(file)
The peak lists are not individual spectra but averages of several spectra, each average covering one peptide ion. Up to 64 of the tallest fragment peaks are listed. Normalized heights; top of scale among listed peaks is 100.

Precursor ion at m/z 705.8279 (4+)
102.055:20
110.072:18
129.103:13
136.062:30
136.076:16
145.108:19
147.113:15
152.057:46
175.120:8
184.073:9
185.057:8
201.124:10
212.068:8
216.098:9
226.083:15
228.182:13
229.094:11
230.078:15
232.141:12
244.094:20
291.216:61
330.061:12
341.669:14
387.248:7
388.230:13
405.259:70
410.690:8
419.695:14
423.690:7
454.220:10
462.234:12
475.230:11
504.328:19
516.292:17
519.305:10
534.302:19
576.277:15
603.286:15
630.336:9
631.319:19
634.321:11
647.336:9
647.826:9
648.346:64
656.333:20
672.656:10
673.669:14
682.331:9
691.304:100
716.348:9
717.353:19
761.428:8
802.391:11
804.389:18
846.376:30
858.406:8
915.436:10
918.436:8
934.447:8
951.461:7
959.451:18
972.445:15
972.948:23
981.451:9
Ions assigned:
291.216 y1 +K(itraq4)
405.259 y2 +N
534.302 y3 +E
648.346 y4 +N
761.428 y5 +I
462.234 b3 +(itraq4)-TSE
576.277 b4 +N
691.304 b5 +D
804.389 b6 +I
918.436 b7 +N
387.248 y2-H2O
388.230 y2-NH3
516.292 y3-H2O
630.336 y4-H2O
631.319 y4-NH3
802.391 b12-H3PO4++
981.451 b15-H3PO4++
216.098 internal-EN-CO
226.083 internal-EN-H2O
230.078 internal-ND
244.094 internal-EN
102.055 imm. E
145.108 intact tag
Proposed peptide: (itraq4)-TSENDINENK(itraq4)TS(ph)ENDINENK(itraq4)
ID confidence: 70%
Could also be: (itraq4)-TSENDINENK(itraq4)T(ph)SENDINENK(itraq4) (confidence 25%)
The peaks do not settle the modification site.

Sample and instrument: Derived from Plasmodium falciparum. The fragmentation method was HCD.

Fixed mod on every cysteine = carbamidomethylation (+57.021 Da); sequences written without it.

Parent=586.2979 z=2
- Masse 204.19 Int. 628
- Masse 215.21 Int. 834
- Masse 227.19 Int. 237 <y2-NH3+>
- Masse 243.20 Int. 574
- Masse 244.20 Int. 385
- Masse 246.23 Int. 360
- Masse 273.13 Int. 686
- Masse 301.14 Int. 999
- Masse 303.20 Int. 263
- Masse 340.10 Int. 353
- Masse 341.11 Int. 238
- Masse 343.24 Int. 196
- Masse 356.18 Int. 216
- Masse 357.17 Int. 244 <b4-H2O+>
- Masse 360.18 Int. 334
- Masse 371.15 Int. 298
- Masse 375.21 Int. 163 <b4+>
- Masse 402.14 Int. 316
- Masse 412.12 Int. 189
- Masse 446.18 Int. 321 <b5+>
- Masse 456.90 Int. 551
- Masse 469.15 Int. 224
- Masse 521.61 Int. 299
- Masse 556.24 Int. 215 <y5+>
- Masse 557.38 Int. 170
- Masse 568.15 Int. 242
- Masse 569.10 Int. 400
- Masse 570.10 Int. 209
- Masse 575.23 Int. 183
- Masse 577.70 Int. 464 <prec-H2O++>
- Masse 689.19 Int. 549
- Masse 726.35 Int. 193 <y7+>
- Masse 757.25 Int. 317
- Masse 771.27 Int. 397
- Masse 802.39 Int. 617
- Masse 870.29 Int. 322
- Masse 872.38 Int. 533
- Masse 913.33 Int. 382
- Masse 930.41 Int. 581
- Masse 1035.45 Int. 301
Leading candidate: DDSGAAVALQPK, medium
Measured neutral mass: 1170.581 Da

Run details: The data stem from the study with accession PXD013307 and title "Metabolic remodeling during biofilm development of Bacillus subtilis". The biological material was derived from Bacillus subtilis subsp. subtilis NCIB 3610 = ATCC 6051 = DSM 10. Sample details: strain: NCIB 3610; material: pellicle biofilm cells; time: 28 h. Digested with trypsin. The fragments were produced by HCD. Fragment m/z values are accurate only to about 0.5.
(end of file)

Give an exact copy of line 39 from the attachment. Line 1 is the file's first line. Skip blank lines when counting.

576.277:15